The Man Who Saw Everything by Deborah Levy brings us full circle in pondering the political and personal walls we construct, and invites us to separate our perceived truth from reality.

After her memoir The Cost of Living, fans of Deborah Levy may have speculated what direction her next novel might take. She hinted at a move away from the “phantom of femininity” to “find new main characters with other talents.” Despite a male protagonist at the helm in The Man Who Saw Everything, the stance of women in society still claims its stake. But the state of our global politics and obsession with self are both under intense scrutiny.

The Man Who Saw Everything yields a voice and writing style unique to its author. Fusing a soon to be united and soon to be divided Europe, characters span the Berlin Wall and Brexit eras. Cleverly constructed, both past and present are relayed in the present tense.

‘What was I aiming for? What did I want? What did I deserve?’

The book opens in 1988 with young historian Saul Adler aiming to cross Abbey Road in a state of self-indulgence to replicate The Beatles album cover. However, as he steps onto the famous zebra crossing he is knocked to the ground by a car. This same act is repeated some thirty years later. However, the time zone remains deliberately unclear to the reader until the author is ready to sharpen the focus.

‘Jennifer was always looking at me through the lens of her camera.’

Believing keen photographer Jennifer Moreau obsesses over his beauty, Saul visits her following the first accident for sex and sympathy. As he sits licking his wounds he asks for her hand in marriage. Jennifer immediately steps into her own power and discards him. Wielding her sexual ylang-ylang scent she is a welcome contrast from the women Stalin flirts with by flicking table bread at them. With Saul’s ego bruised, much like his hip following the accident (as he continues to remind us), he travels to East Germany to research communism for a paper and consequently invites a love interest in the form of translator, Walter Müller.

“It’s like this, Saul Adler: the main subject is not always you.”

Upon rearranging the letters of Saul Adler’s name we realise that the tone has always been set. The Sad Allure of a burdened narcissist on a quest to quench his thirst drinking from the cup of others. His obsession with self screams from the page. Although the book title describes him as all-seeing, he is not listening to the needs of others. His continual expression conveys his own humiliation, neglect, abuse. Lunging from sadness to relief mid paragraph, his narcissistic perceptions are overpowering. His intense blue eyes and irresistible torso charm others until they discard him, as he sees it, inexplicably.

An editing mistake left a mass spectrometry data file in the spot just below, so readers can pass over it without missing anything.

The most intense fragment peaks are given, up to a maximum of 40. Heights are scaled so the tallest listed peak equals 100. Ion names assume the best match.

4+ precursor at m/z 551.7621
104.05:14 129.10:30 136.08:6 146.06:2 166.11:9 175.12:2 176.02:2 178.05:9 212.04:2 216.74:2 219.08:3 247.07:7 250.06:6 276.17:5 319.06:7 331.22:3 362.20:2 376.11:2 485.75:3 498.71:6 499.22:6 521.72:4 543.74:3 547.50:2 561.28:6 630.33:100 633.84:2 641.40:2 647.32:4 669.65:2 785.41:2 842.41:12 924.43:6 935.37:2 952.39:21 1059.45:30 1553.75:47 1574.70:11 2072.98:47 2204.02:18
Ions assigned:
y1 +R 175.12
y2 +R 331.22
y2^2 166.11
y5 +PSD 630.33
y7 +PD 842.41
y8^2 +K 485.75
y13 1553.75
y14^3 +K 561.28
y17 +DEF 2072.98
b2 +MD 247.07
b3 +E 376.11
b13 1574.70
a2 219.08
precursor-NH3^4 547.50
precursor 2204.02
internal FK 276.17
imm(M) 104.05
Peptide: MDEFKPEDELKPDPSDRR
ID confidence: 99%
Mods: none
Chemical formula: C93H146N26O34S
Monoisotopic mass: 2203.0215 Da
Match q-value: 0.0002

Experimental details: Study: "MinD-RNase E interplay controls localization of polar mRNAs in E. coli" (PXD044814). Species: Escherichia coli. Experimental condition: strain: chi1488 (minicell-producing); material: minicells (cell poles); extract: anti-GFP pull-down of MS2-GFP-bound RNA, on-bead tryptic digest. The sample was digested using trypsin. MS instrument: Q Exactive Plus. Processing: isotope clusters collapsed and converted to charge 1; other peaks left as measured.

‘I was to live with my father and brother without my mother, who had used her body like a human wall to protect me from them.’

Perhaps the root source of Saul’s psychological trauma was losing his mother to a car accident when he was young. Clinging to the vivid memory of his mother, the string of pearls which belonged to her cling to his neck. (As a side note, the author herself wore pearls daily until the string snapped during a minor debate so it is interesting a set should end up here). Adrift from society, yet unwilling to return to a motherless home, Saul seems incapable of loving or living without sorrow. As a result these pearls are of great significance to him.

‘Surveillance was the air everyone breathed.’

Despite the communist regime, bisexuality and beauty prevail in Saul’s world: Eyes, lips, a seductive laugh. While the communists are watching the tyrants treading the soil of East Germany, Saul is himself busy: Viewing how his own reflection bleeds into him and considering how others view him.

Perhaps by surveying the world through the eyes of a narcissist the author is asking us to question the current global climate. The unrest which resides. The walls and borders ever deeper. Perhaps she is asking us to stop looking within and to look with’out’. To take an interest in something other than self. To think beyond the beauty of the rose to how the garden needs to be tended.

‘Attention, Saul Adler. Attention! Look to the left and to the right, cross the road and get to the other side.’

Just as Sofia in Deborah Levy’s Booker nominated Hot Milk was vague about what she wanted to see, so too is Saul Adler. He suggests his desire to cross the road is to bridge a linear connection with something bigger than himself. But he masks his true desire: To carelessly play with others, observe them quiver at his behest, whatever the cost.

With complex layering and time slip motif, Levy’s eighth novel is as much a demanding read as it is demanding. Provocative and unflinching the book requires an adjustment of our own lens to separate our perception of what is real and imagined. She is urging us to view the spectre hidden within our inner and outer worlds and seek a truth which unifies not divides us.

A deserved contender for the Booker Prize longlist.

Thank you Penguin Random House and Netgalley for the proof.